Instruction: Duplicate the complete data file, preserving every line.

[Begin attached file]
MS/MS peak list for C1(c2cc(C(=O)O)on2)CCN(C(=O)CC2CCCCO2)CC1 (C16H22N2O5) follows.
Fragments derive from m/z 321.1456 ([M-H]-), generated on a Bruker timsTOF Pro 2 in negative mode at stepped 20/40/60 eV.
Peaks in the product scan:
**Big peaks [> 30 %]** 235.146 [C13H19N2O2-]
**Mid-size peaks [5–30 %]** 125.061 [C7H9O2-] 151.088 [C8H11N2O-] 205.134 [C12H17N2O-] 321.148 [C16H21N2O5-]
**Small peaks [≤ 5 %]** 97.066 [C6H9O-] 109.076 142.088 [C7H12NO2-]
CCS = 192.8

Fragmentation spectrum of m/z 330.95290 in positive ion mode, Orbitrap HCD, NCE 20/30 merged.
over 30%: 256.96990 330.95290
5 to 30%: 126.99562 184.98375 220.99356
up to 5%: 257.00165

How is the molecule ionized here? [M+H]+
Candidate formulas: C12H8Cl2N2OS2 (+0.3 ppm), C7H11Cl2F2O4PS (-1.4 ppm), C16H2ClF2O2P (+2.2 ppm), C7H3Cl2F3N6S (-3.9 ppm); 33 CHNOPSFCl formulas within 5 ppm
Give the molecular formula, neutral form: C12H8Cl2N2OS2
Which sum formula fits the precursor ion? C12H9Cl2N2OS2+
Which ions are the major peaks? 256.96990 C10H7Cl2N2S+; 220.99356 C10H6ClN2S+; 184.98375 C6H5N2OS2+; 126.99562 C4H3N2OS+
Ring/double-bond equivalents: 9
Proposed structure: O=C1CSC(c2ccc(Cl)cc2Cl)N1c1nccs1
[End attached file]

MS/MS peak list for C1(c2cc(C(=O)O)on2)CCN(C(=O)CC2CCCCO2)CC1 (C16H22N2O5) follows.
Fragments derive from m/z 321.1456 ([M-H]-), generated on a Bruker timsTOF Pro 2 in negative mode at stepped 20/40/60 eV.
Peaks in the product scan:
**Big peaks [> 30 %]** 235.146 [C13H19N2O2-]
**Mid-size peaks [5–30 %]** 125.061 [C7H9O2-] 151.088 [C8H11N2O-] 205.134 [C12H17N2O-] 321.148 [C16H21N2O5-]
**Small peaks [≤ 5 %]** 97.066 [C6H9O-] 109.076 142.088 [C7H12NO2-]
CCS = 192.8

Fragmentation spectrum of m/z 330.95290 in positive ion mode, Orbitrap HCD, NCE 20/30 merged.
over 30%: 256.96990 330.95290
5 to 30%: 126.99562 184.98375 220.99356
up to 5%: 257.00165

How is the molecule ionized here? [M+H]+
Candidate formulas: C12H8Cl2N2OS2 (+0.3 ppm), C7H11Cl2F2O4PS (-1.4 ppm), C16H2ClF2O2P (+2.2 ppm), C7H3Cl2F3N6S (-3.9 ppm); 33 CHNOPSFCl formulas within 5 ppm
Give the molecular formula, neutral form: C12H8Cl2N2OS2
Which sum formula fits the precursor ion? C12H9Cl2N2OS2+
Which ions are the major peaks? 256.96990 C10H7Cl2N2S+; 220.99356 C10H6ClN2S+; 184.98375 C6H5N2OS2+; 126.99562 C4H3N2OS+
Ring/double-bond equivalents: 9
Proposed structure: O=C1CSC(c2ccc(Cl)cc2Cl)N1c1nccs1